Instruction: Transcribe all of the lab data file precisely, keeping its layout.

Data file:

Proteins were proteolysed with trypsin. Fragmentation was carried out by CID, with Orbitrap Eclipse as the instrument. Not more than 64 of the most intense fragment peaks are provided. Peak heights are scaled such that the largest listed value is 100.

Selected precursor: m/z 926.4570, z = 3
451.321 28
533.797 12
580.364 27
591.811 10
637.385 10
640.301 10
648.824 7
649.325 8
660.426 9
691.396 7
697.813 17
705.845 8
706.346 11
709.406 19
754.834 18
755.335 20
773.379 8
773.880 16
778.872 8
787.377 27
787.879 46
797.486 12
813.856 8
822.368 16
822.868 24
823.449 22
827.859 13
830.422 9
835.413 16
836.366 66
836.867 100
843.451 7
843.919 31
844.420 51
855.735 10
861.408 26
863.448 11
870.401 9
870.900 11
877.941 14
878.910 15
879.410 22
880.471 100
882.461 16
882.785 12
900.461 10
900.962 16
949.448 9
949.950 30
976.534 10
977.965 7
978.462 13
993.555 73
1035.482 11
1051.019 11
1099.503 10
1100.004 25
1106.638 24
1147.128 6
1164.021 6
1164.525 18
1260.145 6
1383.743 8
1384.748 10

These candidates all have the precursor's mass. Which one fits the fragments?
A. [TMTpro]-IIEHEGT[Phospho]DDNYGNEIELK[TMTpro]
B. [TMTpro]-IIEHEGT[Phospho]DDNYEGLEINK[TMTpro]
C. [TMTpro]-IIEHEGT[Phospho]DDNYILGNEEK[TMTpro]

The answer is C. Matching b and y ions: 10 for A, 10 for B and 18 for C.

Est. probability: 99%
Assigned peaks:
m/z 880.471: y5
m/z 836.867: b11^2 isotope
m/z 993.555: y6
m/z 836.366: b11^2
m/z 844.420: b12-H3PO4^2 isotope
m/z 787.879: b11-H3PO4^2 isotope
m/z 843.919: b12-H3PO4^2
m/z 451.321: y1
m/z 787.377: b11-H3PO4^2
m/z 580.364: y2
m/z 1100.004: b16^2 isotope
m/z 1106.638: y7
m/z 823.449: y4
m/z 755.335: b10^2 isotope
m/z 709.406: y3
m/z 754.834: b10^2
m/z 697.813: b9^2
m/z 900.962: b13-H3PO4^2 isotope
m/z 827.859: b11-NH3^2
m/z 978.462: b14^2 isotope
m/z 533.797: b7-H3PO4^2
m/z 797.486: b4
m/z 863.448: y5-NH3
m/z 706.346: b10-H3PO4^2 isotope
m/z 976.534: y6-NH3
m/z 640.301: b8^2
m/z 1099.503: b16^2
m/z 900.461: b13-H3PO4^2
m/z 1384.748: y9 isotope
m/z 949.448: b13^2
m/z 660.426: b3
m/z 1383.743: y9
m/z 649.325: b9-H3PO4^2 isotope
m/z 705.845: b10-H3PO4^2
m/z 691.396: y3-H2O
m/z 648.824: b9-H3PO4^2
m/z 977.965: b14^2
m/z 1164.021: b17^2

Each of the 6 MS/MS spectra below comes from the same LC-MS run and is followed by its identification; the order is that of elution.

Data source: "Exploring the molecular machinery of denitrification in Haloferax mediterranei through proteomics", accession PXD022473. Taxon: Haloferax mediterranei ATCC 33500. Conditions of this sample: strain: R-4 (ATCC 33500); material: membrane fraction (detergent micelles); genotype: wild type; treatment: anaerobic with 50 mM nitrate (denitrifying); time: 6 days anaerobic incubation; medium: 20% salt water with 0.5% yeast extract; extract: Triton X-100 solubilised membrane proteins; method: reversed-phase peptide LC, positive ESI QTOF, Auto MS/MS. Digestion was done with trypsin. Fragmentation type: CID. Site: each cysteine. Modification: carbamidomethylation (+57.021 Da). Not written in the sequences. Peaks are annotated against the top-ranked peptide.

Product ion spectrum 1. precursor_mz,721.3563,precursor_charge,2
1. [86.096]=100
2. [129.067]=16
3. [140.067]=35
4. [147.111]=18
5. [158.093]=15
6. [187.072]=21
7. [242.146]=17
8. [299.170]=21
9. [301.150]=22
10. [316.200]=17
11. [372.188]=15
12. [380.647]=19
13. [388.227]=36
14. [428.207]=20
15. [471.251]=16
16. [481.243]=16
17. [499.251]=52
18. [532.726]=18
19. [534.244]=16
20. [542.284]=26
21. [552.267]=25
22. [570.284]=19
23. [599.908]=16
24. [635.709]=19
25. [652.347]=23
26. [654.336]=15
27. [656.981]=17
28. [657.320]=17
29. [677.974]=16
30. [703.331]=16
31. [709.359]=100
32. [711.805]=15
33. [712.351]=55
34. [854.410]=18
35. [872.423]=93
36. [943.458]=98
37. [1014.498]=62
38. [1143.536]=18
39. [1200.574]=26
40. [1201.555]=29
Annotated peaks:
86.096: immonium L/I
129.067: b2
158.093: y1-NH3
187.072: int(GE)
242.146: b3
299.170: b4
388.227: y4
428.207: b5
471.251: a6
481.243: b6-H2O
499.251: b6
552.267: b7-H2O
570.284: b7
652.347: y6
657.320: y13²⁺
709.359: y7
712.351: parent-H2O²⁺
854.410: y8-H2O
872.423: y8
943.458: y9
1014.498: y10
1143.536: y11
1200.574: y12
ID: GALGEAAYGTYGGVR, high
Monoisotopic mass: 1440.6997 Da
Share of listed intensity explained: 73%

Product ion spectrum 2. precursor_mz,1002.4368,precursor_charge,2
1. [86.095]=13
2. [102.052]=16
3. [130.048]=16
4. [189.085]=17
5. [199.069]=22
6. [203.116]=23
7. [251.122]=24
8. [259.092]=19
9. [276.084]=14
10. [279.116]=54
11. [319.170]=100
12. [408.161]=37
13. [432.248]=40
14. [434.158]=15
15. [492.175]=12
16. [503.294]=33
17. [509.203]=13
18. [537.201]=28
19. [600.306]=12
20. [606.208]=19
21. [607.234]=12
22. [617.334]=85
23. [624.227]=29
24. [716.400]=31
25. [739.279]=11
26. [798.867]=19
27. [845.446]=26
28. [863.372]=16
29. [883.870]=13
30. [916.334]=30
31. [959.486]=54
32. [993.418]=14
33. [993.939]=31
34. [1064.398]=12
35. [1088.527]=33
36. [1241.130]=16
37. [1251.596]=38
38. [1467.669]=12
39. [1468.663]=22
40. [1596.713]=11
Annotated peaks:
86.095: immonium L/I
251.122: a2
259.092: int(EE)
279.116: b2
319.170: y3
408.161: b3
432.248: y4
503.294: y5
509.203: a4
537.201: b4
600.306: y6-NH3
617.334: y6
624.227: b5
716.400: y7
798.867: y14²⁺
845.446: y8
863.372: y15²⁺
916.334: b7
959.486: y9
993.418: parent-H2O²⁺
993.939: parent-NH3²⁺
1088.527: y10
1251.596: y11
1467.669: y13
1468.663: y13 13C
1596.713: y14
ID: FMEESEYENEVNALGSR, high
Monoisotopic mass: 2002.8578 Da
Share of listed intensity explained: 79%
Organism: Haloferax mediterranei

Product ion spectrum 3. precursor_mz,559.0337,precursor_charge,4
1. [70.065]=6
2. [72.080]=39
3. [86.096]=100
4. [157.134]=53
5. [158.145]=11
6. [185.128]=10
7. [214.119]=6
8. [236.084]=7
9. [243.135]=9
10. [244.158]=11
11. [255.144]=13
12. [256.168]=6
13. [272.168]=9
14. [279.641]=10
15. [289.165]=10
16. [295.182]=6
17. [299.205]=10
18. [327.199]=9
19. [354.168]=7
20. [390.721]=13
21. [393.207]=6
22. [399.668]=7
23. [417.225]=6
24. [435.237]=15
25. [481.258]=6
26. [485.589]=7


Proteins were proteolysed with trypsin. Fragmentation was carried out by CID, with Orbitrap Eclipse as the instrument. Not more than 64 of the most intense fragment peaks are provided. Peak heights are scaled such that the largest listed value is 100.

Selected precursor: m/z 926.4570, z = 3
451.321 28
533.797 12
580.364 27
591.811 10
637.385 10
640.301 10
648.824 7
649.325 8
660.426 9
691.396 7
697.813 17
705.845 8
706.346 11
709.406 19
754.834 18
755.335 20
773.379 8
773.880 16
778.872 8
787.377 27
787.879 46
797.486 12
813.856 8
822.368 16
822.868 24
823.449 22
827.859 13
830.422 9
835.413 16
836.366 66
836.867 100
843.451 7
843.919 31
844.420 51
855.735 10
861.408 26
863.448 11
870.401 9
870.900 11
877.941 14
878.910 15
879.410 22
880.471 100
882.461 16
882.785 12
900.461 10
900.962 16
949.448 9
949.950 30
976.534 10
977.965 7
978.462 13
993.555 73
1035.482 11
1051.019 11
1099.503 10
1100.004 25
1106.638 24
1147.128 6
1164.021 6
1164.525 18
1260.145 6
1383.743 8
1384.748 10

These candidates all have the precursor's mass. Which one fits the fragments?
A. [TMTpro]-IIEHEGT[Phospho]DDNYGNEIELK[TMTpro]
B. [TMTpro]-IIEHEGT[Phospho]DDNYEGLEINK[TMTpro]
C. [TMTpro]-IIEHEGT[Phospho]DDNYILGNEEK[TMTpro]

The answer is C. Matching b and y ions: 10 for A, 10 for B and 18 for C.

Est. probability: 99%
Assigned peaks:
m/z 880.471: y5
m/z 836.867: b11^2 isotope
m/z 993.555: y6
m/z 836.366: b11^2
m/z 844.420: b12-H3PO4^2 isotope
m/z 787.879: b11-H3PO4^2 isotope
m/z 843.919: b12-H3PO4^2
m/z 451.321: y1
m/z 787.377: b11-H3PO4^2
m/z 580.364: y2
m/z 1100.004: b16^2 isotope
m/z 1106.638: y7
m/z 823.449: y4
m/z 755.335: b10^2 isotope
m/z 709.406: y3
m/z 754.834: b10^2
m/z 697.813: b9^2
m/z 900.962: b13-H3PO4^2 isotope
m/z 827.859: b11-NH3^2
m/z 978.462: b14^2 isotope
m/z 533.797: b7-H3PO4^2
m/z 797.486: b4
m/z 863.448: y5-NH3
m/z 706.346: b10-H3PO4^2 isotope
m/z 976.534: y6-NH3
m/z 640.301: b8^2
m/z 1099.503: b16^2
m/z 900.461: b13-H3PO4^2
m/z 1384.748: y9 isotope
m/z 949.448: b13^2
m/z 660.426: b3
m/z 1383.743: y9
m/z 649.325: b9-H3PO4^2 isotope
m/z 705.845: b10-H3PO4^2
m/z 691.396: y3-H2O
m/z 648.824: b9-H3PO4^2
m/z 977.965: b14^2
m/z 1164.021: b17^2

Each of the 6 MS/MS spectra below comes from the same LC-MS run and is followed by its identification; the order is that of elution.

Data source: "Exploring the molecular machinery of denitrification in Haloferax mediterranei through proteomics", accession PXD022473. Taxon: Haloferax mediterranei ATCC 33500. Conditions of this sample: strain: R-4 (ATCC 33500); material: membrane fraction (detergent micelles); genotype: wild type; treatment: anaerobic with 50 mM nitrate (denitrifying); time: 6 days anaerobic incubation; medium: 20% salt water with 0.5% yeast extract; extract: Triton X-100 solubilised membrane proteins; method: reversed-phase peptide LC, positive ESI QTOF, Auto MS/MS. Digestion was done with trypsin. Fragmentation type: CID. Site: each cysteine. Modification: carbamidomethylation (+57.021 Da). Not written in the sequences. Peaks are annotated against the top-ranked peptide.

Product ion spectrum 1. precursor_mz,721.3563,precursor_charge,2
1. [86.096]=100
2. [129.067]=16
3. [140.067]=35
4. [147.111]=18
5. [158.093]=15
6. [187.072]=21
7. [242.146]=17
8. [299.170]=21
9. [301.150]=22
10. [316.200]=17
11. [372.188]=15
12. [380.647]=19
13. [388.227]=36
14. [428.207]=20
15. [471.251]=16
16. [481.243]=16
17. [499.251]=52
18. [532.726]=18
19. [534.244]=16
20. [542.284]=26
21. [552.267]=25
22. [570.284]=19
23. [599.908]=16
24. [635.709]=19
25. [652.347]=23
26. [654.336]=15
27. [656.981]=17
28. [657.320]=17
29. [677.974]=16
30. [703.331]=16
31. [709.359]=100
32. [711.805]=15
33. [712.351]=55
34. [854.410]=18
35. [872.423]=93
36. [943.458]=98
37. [1014.498]=62
38. [1143.536]=18
39. [1200.574]=26
40. [1201.555]=29
Annotated peaks:
86.096: immonium L/I
129.067: b2
158.093: y1-NH3
187.072: int(GE)
242.146: b3
299.170: b4
388.227: y4
428.207: b5
471.251: a6
481.243: b6-H2O
499.251: b6
552.267: b7-H2O
570.284: b7
652.347: y6
657.320: y13²⁺
709.359: y7
712.351: parent-H2O²⁺
854.410: y8-H2O
872.423: y8
943.458: y9
1014.498: y10
1143.536: y11
1200.574: y12
ID: GALGEAAYGTYGGVR, high
Monoisotopic mass: 1440.6997 Da
Share of listed intensity explained: 73%

Product ion spectrum 2. precursor_mz,1002.4368,precursor_charge,2
1. [86.095]=13
2. [102.052]=16
3. [130.048]=16
4. [189.085]=17
5. [199.069]=22
6. [203.116]=23
7. [251.122]=24
8. [259.092]=19
9. [276.084]=14
10. [279.116]=54
11. [319.170]=100
12. [408.161]=37
13. [432.248]=40
14. [434.158]=15
15. [492.175]=12
16. [503.294]=33
17. [509.203]=13
18. [537.201]=28
19. [600.306]=12
20. [606.208]=19
21. [607.234]=12
22. [617.334]=85
23. [624.227]=29
24. [716.400]=31
25. [739.279]=11
26. [798.867]=19
27. [845.446]=26
28. [863.372]=16
29. [883.870]=13
30. [916.334]=30
31. [959.486]=54
32. [993.418]=14
33. [993.939]=31
34. [1064.398]=12
35. [1088.527]=33
36. [1241.130]=16
37. [1251.596]=38
38. [1467.669]=12
39. [1468.663]=22
40. [1596.713]=11
Annotated peaks:
86.095: immonium L/I
251.122: a2
259.092: int(EE)
279.116: b2
319.170: y3
408.161: b3
432.248: y4
503.294: y5
509.203: a4
537.201: b4
600.306: y6-NH3
617.334: y6
624.227: b5
716.400: y7
798.867: y14²⁺
845.446: y8
863.372: y15²⁺
916.334: b7
959.486: y9
993.418: parent-H2O²⁺
993.939: parent-NH3²⁺
1088.527: y10
1251.596: y11
1467.669: y13
1468.663: y13 13C
1596.713: y14
ID: FMEESEYENEVNALGSR, high
Monoisotopic mass: 2002.8578 Da
Share of listed intensity explained: 79%
Organism: Haloferax mediterranei

Product ion spectrum 3. precursor_mz,559.0337,precursor_charge,4
1. [70.065]=6
2. [72.080]=39
3. [86.096]=100
4. [157.134]=53
5. [158.145]=11
6. [185.128]=10
7. [214.119]=6
8. [236.084]=7
9. [243.135]=9
10. [244.158]=11
11. [255.144]=13
12. [256.168]=6
13. [272.168]=9
14. [279.641]=10
15. [289.165]=10
16. [295.182]=6
17. [299.205]=10
18. [327.199]=9
19. [354.168]=7
20. [390.721]=13
21. [393.207]=6
22. [399.668]=7
23. [417.225]=6
24. [435.237]=15
25. [481.258]=6
26. [485.589]=7